appeared in yesterday's
edition but details did not
become available until
after press time.
Jessie Bishop, 33, of
Branford, was taken to the
Lake City Medical Center
for treatment of injuries he
suffered in the wreck.
The crash occurred at
5:23 p.m. Monday on State
Road 247, about a half-mile


south of Southwest Troy
Street, and left four vehi-
cles strewn along the road-
way in the wake of mul-
tiple collisions. Authorities
blocked the roadway and
rerouted traffic for at least
30 minutes as the debris
was removed.
According to Florida
Highway Patrol reports,
Bishop, was traveling
south on State Road 247
in a 2005 Ford Focus.
A 2010 Chevrolet pick-
up truck driven by Jeremy
Dyal,,36, with Bailey Dyal,
12, and Corbin Dyal, 10,
all of Mayo, as passen-
gers, was traveling north
on the roadway, as was a
1991 Nissan pickup truck
driven by Kenneth Miller,
22, of Bell, and a 1999


in lower than anticipated and money is left
over for Franklin Street.
Johnson said he has supported the
Franklin Street project from the start but
felt using CRA funding would not be in
the best interest of the city. Initially it
was believed the project would cost up to
$250,000, which would significantly deplete
the CRA trust fund.
"We can't spend our CRA funds on one
project," he said. 'We have to look at the
big picture."
GTC Design Group LLC was con-
tracted to provide and design and engi-
neering services for the project May 2.
The design from the company came in
Sept. 1.
"We're ready to move forward," he said.
"There was no delay on the part of the
city."
Hill said he felt like the hospital should
contribute 50-50 to the project rather than


Chevrolet Prizm driven
by Jason McIntosh, 39, of
McAlpin, traveling with
Rashida Dowdy, 30, of
Branford as his passen-
ger.
According to witnesses,
Bishop was traveling south
in the northbound lane
of State Road 247. Dyal
steered to the left in an
attempt to avoid Bishop's
vehicle but his pickup was
struck on its left rear side
and slid off the east side
of the roadway and over-
turned onto its right side.
Dyal's vehicle cane to
final rest in the ditch on its
right side facing west.
After the collision,
Bishop's vehicle spun
counter-clockwise and was
struck on its right side by


INJURED: LCPD officer bady hurt

Continued From Page 1A

sion, the cruiser rested on a fire hydrant street A power company employee also
and Lake City Public Works employees shut off electricity to the overhead traffic
attempted to shut off the water, which signal.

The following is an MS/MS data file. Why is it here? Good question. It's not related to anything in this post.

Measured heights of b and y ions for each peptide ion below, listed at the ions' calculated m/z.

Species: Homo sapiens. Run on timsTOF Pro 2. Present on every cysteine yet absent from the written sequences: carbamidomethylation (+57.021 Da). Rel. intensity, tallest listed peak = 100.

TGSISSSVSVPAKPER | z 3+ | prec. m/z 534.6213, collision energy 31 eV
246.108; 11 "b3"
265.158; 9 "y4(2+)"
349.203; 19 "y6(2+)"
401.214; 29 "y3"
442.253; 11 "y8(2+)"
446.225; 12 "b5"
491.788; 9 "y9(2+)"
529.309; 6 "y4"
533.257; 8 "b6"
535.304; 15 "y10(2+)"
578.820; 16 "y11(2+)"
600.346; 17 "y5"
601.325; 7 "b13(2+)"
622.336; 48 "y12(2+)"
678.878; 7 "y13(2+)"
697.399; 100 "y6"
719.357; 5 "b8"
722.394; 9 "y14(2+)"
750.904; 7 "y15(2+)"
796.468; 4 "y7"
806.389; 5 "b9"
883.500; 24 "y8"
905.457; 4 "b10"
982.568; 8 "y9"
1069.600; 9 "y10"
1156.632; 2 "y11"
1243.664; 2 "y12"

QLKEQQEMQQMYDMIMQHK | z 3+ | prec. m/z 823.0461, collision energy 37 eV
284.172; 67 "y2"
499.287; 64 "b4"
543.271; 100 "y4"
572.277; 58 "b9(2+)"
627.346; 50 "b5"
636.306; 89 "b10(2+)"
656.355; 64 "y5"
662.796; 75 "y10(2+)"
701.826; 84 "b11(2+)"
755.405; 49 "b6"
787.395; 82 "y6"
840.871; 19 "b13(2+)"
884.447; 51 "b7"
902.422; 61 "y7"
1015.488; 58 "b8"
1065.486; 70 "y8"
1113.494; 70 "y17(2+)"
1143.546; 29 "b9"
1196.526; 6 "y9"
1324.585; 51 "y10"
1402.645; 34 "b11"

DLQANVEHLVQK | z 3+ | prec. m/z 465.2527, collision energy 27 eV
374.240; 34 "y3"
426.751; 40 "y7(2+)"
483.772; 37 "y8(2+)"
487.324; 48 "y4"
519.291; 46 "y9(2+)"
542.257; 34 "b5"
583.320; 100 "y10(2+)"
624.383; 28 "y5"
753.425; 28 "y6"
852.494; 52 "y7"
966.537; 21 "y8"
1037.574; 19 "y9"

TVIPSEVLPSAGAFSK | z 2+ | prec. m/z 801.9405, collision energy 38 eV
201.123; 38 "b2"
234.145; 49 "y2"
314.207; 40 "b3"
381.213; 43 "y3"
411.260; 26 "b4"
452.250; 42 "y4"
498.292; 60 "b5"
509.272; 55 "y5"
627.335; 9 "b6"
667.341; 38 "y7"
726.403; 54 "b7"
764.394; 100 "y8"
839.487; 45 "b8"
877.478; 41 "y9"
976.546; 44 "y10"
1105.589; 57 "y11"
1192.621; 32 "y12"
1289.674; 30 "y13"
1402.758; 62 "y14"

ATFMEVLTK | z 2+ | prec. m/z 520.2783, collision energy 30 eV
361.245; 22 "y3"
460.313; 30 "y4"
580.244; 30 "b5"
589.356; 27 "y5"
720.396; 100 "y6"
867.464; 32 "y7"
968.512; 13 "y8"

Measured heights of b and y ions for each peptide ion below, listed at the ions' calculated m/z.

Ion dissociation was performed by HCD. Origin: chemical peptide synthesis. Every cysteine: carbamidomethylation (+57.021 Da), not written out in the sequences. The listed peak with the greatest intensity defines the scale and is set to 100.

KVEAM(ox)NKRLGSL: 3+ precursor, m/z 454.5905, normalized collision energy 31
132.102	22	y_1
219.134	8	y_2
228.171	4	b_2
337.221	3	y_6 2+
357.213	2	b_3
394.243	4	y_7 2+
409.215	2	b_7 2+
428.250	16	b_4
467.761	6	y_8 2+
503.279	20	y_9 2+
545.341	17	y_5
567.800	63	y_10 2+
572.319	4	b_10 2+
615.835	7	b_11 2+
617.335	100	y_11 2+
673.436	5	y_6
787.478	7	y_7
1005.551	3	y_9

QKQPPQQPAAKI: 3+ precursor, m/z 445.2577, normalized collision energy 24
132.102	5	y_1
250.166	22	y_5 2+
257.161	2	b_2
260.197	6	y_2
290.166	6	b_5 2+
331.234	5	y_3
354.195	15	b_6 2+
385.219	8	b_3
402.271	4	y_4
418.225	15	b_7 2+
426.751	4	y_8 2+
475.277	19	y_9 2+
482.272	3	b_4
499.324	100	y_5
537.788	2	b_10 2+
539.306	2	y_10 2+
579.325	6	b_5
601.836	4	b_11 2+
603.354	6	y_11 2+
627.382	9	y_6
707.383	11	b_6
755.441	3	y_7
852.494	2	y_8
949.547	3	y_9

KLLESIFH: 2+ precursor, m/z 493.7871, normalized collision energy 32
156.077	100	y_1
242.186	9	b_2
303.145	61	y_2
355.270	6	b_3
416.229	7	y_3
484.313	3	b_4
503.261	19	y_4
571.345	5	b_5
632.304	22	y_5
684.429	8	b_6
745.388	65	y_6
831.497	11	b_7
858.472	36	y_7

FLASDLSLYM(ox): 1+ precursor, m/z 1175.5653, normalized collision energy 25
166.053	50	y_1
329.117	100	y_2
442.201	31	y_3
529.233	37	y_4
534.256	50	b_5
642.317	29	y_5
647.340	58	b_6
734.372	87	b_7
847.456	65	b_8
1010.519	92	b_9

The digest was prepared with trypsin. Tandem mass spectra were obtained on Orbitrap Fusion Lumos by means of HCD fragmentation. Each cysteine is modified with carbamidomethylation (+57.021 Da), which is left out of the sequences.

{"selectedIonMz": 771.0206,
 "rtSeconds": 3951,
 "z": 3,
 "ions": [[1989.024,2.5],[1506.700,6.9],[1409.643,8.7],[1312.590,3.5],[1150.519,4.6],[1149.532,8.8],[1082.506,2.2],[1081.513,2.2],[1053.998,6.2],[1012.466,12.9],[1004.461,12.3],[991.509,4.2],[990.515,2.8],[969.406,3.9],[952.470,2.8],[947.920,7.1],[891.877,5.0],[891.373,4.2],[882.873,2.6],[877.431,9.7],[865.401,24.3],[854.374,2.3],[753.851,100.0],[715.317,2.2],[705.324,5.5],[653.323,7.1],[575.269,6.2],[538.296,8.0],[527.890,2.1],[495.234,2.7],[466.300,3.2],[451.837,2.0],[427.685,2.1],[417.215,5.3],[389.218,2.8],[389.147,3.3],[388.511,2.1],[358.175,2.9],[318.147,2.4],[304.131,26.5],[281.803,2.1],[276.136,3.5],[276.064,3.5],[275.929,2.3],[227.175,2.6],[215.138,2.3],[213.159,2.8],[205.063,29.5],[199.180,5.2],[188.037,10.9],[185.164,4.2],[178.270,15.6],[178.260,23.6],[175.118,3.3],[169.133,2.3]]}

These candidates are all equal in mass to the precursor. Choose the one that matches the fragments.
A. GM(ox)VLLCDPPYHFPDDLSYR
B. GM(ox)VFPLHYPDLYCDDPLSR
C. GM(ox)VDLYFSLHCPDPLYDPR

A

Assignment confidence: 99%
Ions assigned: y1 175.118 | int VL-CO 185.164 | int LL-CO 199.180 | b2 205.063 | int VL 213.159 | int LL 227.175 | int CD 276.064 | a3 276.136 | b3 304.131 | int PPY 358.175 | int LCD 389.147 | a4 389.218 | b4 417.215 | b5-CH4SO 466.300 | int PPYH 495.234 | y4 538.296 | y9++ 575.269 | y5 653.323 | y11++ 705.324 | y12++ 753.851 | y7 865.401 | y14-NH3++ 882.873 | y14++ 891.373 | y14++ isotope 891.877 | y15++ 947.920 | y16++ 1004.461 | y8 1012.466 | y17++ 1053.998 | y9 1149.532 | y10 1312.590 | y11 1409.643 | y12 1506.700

continually pulsed near the rear area of FHP is investigating but had no more
the car, spewing gallons of water into the information to offer by press time.


CHARGES: Corrections officer arrested

Continued From Page 1A


other side of the pump.
O'Bier approached and entered the
truck on the passenger side.
A man was reportedly standing near
the bed of the truck and Smith asked him
about the bottle then approached the truck
just after O'Bier reportedly hid the bottle
on the floor behind the driver's seat Then
she reportedly removed a small object
from the center console with her hand
closed.
"I could see what appeared to be some-
thing niade of paper," Smith reported. "I
ordered the defendant to show me what
was in her hand. She failed to comply or
respond verbally. She looked at me but
placed her hand on her right hip/front
pocket area. I ordered her again to show
me her hand and she appeared to put/
push something into her pocket that was
very small."
Smith approached the truck's passen-
ger door and instructed O'Bier to exit the
vehicle. He later had her place her hands
on the truck and asked her to face away
and had to tell her three times, but she
continued to refuse.


Smith reportedly grabbed O'Bier's right
arm and handcuffed her.
"Upon inspecting the defendant's pock-
ets, I discovered a plastic straw and a small
plastic bag containing cocaine," Smith
reported. "The defendant was placed under
arrest and transported to the Columbia
County Jail."
Gretl Plessinger, Department of
Corrections spokeswoman, said O'Bier
was hired as a correctional officer Aug.
22, 2008.
"We're in the process of terminating her
employment," Plessinger said. '"We're ter-
minating her because of the seriousness of
the charges against her."
Under Florida Department of
Corrections policy, employees arrested
for certain crimes face dismissal. Such
employees are terminated under the
"Extraordinary Dismal" policy and the
Columbia Correctional Institute warden
has already asked that O'Bier be so termi-
nated, Plessinger said.
"She won't be allowed back in the institu-
tion," Plessinger said, noting the dismissal
could take up to two days.


the city pay for all of it.
"I don't feel it's fair to the taxpayers,"
he said.
However, it's not the hospital authority's
place to repair roads, Berry said. The
council did the right thing by taking on the
task, he said.
"It will benefit the entire community, not
just the hospital," he said. "Everybody that
goes to that hospital will benefit."
Taxpayers will be pleased with the money
spent because of the benefit of an improved
route to the hospital, Johnson said. Work
on the project should begin within a matter
of days by Anderson Columbia.
He estimated the project would take
about 120 says to complete.
Repairing the street will also aid in
improving the area for redevelopment,